To many, hunger is remote, almost abstract. If an eight-year-old girl in Zambia is sickly and anaemic, what difference does that make in our well-fed, Wi-Fi world? She is not our child. She does not live where we live. Well, in fact, she is our child and we all have a stake in her development. Anaemia impairs the mental development of 40 to 60 per cent of children in developing countries affecting roughly 2 billion people. Eradicating it would, according to the WHO, improve national productivity levels by up to 20 per cent.

We have made some progress. Impatient with the lack of progress by the traditional aid agencies and development banks, private donors led by the Gates Foundation have poured funds into Kofi Annan's Alliance for a Green Revolution. With funding of over US$100 million, AGRA is the biggest operational anti-hunger initiative in Africa and it is homegrown.

To its credit, the Obama Administration has doubled its agricultural development budget to US$1 billion. The World Bank has doubled its agricultural loan portfolio. Arab nations are debating a US$65 billion plan to boost food production in light of critical water shortages and huge food imports. Some African Governments have adopted new approaches, and 16 have signed a compact committing ten per cent of their national spending to agriculture. Eight have exceeded the investment target, and ten have reached a six per cent annual growth rate in food production.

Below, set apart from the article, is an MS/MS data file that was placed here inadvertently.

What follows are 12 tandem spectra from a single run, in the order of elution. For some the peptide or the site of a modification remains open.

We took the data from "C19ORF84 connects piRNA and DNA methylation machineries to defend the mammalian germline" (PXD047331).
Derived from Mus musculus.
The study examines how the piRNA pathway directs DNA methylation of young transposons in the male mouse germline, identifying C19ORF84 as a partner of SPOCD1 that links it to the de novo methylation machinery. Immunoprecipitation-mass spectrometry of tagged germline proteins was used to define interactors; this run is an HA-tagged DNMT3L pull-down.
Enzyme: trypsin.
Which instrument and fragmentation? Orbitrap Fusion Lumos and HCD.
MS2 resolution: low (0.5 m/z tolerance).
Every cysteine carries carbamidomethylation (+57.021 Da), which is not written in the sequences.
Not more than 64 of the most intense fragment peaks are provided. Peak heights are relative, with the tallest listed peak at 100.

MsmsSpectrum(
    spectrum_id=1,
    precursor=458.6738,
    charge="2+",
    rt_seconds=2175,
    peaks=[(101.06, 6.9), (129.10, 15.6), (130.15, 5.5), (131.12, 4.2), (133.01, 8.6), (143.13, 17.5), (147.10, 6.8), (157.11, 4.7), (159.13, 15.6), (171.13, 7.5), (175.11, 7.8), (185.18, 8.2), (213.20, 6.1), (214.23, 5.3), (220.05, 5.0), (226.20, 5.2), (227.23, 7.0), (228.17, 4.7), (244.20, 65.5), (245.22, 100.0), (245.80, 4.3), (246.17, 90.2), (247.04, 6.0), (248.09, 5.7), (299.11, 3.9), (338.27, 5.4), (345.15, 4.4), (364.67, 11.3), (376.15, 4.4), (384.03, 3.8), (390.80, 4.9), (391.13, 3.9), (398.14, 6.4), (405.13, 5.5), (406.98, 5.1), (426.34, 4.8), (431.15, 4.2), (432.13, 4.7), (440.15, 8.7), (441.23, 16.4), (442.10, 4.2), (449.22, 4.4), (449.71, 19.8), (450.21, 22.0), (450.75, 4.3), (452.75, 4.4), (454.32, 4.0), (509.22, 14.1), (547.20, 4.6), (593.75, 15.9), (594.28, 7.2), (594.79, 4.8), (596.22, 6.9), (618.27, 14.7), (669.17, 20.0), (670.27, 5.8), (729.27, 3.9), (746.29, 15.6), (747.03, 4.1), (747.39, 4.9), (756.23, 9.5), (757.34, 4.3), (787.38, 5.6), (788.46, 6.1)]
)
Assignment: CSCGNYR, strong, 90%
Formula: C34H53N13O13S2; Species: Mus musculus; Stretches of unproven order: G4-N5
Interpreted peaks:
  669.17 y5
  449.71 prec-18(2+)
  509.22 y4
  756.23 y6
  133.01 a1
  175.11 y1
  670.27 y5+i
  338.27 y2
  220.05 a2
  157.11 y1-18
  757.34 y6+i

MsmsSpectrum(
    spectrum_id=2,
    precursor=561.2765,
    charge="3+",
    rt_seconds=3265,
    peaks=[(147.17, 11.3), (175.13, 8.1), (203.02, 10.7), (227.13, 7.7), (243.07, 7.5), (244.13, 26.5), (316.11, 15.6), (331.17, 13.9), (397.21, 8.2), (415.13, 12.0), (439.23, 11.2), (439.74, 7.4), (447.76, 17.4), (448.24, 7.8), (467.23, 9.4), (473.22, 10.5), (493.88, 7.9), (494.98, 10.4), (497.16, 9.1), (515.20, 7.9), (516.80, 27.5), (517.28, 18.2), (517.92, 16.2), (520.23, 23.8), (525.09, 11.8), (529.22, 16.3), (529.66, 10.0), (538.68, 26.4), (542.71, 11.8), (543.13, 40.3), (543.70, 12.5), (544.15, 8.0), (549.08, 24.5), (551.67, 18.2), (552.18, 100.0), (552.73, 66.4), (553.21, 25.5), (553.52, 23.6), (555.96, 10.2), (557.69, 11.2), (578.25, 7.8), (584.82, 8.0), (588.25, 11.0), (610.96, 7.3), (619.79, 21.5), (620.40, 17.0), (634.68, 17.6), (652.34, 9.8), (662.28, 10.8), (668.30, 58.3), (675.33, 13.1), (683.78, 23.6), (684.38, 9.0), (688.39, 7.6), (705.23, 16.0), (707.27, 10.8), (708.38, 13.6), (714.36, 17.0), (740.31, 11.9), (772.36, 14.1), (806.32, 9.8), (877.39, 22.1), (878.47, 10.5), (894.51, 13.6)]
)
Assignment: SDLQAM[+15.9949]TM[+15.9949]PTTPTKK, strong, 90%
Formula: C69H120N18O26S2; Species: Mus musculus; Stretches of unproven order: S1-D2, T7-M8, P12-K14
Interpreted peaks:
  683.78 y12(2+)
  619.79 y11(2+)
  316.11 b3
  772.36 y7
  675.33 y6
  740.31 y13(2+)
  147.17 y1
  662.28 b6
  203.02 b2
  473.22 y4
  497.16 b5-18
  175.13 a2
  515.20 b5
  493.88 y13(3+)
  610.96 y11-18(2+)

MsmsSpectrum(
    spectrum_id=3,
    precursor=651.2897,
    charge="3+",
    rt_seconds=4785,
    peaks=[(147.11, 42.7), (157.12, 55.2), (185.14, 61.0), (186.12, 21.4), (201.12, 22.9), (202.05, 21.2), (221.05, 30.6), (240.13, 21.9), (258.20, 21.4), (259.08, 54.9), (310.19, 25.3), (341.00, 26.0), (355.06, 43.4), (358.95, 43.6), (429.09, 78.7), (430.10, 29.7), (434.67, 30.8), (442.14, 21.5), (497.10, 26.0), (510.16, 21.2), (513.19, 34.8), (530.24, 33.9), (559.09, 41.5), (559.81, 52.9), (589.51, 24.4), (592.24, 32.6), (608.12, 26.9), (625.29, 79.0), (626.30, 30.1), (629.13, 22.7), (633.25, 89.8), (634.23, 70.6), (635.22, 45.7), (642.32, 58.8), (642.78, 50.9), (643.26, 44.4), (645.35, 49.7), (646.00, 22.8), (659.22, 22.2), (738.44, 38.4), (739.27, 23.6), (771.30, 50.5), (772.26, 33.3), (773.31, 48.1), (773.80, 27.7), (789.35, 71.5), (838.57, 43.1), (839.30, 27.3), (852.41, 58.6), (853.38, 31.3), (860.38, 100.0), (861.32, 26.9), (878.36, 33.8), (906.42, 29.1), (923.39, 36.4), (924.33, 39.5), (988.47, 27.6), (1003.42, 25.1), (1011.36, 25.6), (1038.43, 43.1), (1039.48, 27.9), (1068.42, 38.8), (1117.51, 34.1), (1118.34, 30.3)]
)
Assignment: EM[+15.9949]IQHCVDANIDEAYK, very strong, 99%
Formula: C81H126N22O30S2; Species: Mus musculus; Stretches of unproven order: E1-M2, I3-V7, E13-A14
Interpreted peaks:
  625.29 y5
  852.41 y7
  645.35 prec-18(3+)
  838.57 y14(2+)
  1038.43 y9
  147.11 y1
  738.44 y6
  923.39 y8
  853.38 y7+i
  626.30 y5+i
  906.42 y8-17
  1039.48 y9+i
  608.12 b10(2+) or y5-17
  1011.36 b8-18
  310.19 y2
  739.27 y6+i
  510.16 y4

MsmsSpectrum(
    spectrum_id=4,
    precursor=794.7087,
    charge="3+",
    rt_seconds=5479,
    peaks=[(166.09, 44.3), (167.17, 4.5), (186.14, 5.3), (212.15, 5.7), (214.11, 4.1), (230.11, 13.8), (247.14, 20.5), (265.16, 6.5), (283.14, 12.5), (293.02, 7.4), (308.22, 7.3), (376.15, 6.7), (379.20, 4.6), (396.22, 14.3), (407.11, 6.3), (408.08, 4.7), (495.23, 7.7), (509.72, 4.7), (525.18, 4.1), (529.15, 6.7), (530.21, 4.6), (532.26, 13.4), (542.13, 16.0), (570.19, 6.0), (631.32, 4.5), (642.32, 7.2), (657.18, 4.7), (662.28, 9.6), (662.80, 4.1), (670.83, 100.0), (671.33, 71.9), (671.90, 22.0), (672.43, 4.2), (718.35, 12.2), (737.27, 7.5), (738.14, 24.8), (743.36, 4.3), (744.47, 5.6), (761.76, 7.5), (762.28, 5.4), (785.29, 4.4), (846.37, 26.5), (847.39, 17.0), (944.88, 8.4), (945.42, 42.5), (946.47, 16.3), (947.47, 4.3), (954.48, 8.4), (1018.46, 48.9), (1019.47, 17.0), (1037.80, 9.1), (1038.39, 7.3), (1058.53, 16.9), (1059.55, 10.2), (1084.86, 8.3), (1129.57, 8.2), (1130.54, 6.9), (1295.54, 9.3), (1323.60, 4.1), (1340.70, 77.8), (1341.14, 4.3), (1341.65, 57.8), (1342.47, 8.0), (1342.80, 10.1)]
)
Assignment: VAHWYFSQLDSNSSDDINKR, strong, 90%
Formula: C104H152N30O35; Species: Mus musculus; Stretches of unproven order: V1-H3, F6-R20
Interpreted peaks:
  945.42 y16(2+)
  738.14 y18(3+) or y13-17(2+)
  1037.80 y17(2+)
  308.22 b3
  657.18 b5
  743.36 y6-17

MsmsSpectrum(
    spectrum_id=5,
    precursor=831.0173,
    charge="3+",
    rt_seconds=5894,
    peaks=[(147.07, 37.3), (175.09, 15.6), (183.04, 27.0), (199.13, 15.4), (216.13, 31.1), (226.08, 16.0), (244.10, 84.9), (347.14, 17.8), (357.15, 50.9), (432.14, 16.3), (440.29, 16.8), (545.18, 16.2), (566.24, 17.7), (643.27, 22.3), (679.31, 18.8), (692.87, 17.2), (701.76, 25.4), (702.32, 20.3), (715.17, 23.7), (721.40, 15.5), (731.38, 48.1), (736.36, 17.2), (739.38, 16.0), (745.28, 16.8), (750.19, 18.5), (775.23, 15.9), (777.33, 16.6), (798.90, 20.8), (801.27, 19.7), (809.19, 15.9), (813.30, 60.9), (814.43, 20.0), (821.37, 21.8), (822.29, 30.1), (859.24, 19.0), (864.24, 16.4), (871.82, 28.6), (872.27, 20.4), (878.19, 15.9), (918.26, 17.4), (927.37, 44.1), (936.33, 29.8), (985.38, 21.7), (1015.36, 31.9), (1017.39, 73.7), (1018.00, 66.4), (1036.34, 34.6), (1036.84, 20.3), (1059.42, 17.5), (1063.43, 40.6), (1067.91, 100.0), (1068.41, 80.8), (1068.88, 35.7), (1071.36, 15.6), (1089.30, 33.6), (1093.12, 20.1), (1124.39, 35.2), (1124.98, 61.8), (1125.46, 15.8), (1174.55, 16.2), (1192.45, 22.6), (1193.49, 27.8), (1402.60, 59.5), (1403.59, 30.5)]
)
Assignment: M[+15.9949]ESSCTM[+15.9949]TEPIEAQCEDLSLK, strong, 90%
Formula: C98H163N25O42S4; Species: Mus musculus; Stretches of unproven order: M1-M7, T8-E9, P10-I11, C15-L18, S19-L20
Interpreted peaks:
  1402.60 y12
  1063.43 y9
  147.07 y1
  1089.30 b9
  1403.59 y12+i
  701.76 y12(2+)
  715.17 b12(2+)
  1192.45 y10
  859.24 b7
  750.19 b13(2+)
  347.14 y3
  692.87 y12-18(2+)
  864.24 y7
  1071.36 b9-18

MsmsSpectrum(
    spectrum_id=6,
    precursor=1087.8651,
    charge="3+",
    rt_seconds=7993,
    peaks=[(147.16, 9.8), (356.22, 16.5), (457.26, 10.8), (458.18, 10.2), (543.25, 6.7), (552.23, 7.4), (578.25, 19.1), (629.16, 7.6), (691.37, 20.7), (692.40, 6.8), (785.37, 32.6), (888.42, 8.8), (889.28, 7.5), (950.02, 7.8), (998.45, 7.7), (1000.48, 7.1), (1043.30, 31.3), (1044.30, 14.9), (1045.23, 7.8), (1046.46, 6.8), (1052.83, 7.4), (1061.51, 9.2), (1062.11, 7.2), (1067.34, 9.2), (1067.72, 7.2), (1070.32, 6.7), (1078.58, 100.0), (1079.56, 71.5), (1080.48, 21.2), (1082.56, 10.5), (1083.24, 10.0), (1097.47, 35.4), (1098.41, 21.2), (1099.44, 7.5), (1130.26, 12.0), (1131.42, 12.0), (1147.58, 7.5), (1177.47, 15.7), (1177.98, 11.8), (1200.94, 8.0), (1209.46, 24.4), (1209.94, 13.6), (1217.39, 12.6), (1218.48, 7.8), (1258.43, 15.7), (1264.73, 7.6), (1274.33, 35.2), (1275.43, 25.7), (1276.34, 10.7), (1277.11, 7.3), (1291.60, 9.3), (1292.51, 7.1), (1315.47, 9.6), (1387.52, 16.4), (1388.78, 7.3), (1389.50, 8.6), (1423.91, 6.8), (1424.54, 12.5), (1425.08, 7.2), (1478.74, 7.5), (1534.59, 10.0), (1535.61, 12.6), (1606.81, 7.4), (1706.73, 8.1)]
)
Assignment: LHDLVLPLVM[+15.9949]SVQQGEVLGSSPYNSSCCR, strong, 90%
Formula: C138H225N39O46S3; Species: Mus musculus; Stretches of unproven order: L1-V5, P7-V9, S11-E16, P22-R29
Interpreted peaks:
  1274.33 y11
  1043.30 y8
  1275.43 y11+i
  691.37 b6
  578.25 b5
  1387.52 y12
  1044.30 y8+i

Honouring our pledges

I am convinced that we could solve the hunger problem if the international community had the passion and the commitment to prioritise it. That has not been the case. Many of our politicians remain out of touch, uncomprehending of life for those who live at the brink of starvation. They do not deliver funds on the scale we need. Even worse, they fail to honour the pledges they make. That is morally bankrupt.

In 2009, at the G8 Summit in Italy, there were US$22 billion in new pledges of funds for agriculture - FAO tells us less than US$1 billion in new money has actually materialised. We missed the message in the food crisis of 2008 and hit the snooze button. Now the situation has grown even more urgent. Where is our sense of urgency? Where is our passion? Where is our humanity?

If our homes were on fire, we would do absolutely everything in our power to save them. Well, our house is on fire. The fire alarm is sounding and it does not have a snooze button. We must not ignore it.

I mean to insult nobody. I count myself among those who have become morally bankrupt. I feel the shame of that acknowledgement, but I would be more ashamed if I didn't take this opportunity to ask you and others to join me in admitting and facing up to it. Only then can we do better.

For the full transcript of HRH Princess Haya's speech, please visit the IFAD website or HRH Princess Haya Al Hussein's official website

Date published: March 2011

 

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I am agree with the view of HRH princess. Agriculture invest... (posted by: mehar singh baidwan)